Monday, June 23, 2014

The Disrupted Recovery

To paraphrase Ronald Reagan:

'A recession is when your neighbour loses his job to disruptive technology; a depression is when you lose your job to disruptive technology'.

The thought came to mind reading Jill Lepore's eloquent (and maybe a little unfair) put down of Clay Christensen's ideas on disruptive innovation. She essentially compares the advocates of disruptive innovation to the disruption caused by ISIS in Iraq. Like I said, a little over the top.

Still, she has a way with words:

Beginning in the eighteenth century, as the intellectual historian Dorothy Ross once pointed out, theories of history became secular; then they started something new—historicism, the idea “that all events in historical time can be explained by prior events in historical time.” Things began looking up. First, there was that, then there was this, and this is better than that. The eighteenth century embraced the idea of progress; the nineteenth century had evolution; the twentieth century had growth and then innovation. Our era has disruption, which, despite its futurism, is atavistic. It’s a theory of history founded on a profound anxiety about financial collapse, an apocalyptic fear of global devastation, and shaky evidence. ...The idea of innovation is the idea of progress stripped of the aspirations of the Enlightenment, scrubbed clean of the horrors of the twentieth century, and relieved of its critics. Disruptive innovation goes further, holding out the hope of salvation against the very damnation it describes: disrupt, and you will be saved.
As far as Lepore is concerned, our uncritical embrace of disruptive innovation is somewhat lacking in evidence or proof that it is, on balance, a good thing. Michael Hennigan (who linked to Lepore) has just finished a five part critique of Ireland's innovation strategy. Or lack thereof. It's a familiar refrain from Michael - our stated ambitions for innovation policy far exceed any real world outcomes (either in terms of indigenous, innovative firms or job creation).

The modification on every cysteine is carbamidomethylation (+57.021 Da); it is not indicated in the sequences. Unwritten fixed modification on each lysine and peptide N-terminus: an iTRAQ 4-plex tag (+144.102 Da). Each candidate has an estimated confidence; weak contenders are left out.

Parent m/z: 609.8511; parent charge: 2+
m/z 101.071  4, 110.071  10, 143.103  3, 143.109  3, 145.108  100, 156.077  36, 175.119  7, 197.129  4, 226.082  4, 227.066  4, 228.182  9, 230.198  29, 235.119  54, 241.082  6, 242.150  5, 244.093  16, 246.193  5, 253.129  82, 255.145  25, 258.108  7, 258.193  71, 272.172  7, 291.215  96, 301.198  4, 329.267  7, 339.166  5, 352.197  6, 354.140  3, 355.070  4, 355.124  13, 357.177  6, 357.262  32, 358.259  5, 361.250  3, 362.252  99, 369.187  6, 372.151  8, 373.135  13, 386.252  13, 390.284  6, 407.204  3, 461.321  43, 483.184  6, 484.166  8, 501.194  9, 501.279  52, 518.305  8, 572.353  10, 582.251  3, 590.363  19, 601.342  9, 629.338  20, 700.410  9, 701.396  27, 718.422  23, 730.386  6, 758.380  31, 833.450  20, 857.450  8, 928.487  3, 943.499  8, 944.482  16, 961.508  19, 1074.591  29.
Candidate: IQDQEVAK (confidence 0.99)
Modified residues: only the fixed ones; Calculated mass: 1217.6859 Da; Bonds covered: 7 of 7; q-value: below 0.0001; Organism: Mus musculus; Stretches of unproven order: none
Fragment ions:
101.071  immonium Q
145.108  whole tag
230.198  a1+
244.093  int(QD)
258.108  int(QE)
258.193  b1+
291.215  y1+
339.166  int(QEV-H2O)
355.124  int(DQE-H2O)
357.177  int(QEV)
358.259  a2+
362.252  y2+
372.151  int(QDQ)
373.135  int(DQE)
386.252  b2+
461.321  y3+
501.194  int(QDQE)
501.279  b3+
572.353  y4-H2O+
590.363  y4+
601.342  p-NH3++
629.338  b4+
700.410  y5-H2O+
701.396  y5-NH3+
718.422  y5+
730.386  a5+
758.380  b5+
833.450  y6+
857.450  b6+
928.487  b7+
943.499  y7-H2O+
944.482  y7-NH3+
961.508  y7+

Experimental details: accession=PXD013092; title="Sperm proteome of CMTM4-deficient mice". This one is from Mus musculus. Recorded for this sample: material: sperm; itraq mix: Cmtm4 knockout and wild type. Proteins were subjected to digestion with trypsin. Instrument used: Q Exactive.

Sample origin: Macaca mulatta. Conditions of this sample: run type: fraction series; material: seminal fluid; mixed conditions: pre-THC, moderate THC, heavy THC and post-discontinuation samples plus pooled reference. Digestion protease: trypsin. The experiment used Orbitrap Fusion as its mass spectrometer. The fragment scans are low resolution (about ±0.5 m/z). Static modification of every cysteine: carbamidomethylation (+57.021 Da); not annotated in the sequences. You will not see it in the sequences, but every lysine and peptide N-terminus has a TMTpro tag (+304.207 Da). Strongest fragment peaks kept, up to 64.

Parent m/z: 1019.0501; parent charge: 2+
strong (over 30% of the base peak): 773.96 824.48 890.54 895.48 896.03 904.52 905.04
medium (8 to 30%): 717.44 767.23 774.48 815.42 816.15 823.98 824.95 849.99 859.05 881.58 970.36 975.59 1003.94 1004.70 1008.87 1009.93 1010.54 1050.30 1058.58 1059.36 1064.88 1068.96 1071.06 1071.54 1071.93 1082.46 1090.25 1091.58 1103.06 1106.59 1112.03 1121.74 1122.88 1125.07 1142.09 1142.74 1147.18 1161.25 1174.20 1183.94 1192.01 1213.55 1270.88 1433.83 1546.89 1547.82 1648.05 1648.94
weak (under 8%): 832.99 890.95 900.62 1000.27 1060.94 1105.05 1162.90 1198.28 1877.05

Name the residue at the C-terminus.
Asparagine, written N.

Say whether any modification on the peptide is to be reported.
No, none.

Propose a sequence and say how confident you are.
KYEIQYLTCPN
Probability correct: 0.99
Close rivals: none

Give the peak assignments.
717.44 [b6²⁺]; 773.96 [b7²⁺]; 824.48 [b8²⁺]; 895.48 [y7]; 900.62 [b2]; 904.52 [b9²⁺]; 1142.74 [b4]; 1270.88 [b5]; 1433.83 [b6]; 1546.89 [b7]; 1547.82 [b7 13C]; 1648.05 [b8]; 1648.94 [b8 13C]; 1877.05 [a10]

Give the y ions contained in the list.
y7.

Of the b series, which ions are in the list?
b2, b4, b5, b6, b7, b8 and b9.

In fairness to Christensen, he's well aware of the risks associated with disruption, and he sees the potential for technological malinvestment as much as for technological investment - especially in a world awash with capital. Nor do I think he would recommend Irish policy makers to put all their eggs in the innovation basket.

The real danger it seems to me is that digital disruption - as opposed to the old-fashioned process of replacing coal with oil, steam with electricity - happens much, much faster so that the 'gains' from disruption are dissipated by the next disruption before they have been embedded by the wider society. The theoretical process of disruption is illustrated below (source):

But what if the area under the curve described as 'Height of New Productivity Gain' is much flatter, quickly turning back below the line as losses return sooner than in the past?

The latest EY report on Ireland's economic prospects sets out some interesting forecasts for job creation to the end of the decade across different sectors. What surprised me was the number of new jobs they are forecasting for retailing. I don't think so. If somewhere like Blackrock is turning into a retail Potemkin Village - thanks mainly to the recession but also to disruptive technology - then the time to 'bank the gains' from innovation just might not be long enough any more.

Maybe we can take consolation from Lepore's conclusion that often it is the incumbents who gain most from technological innovation and not the disrupters:
Disruptive innovation is a theory about why businesses fail. It’s not more than that. It doesn’t explain change. It’s not a law of nature. It’s an artifact of history, an idea, forged in time; it’s the manufacture of a moment of upsetting and edgy uncertainty. Transfixed by change, it’s blind to continuity. It makes a very poor prophet.
We are all incumbents now.

Tuesday, June 17, 2014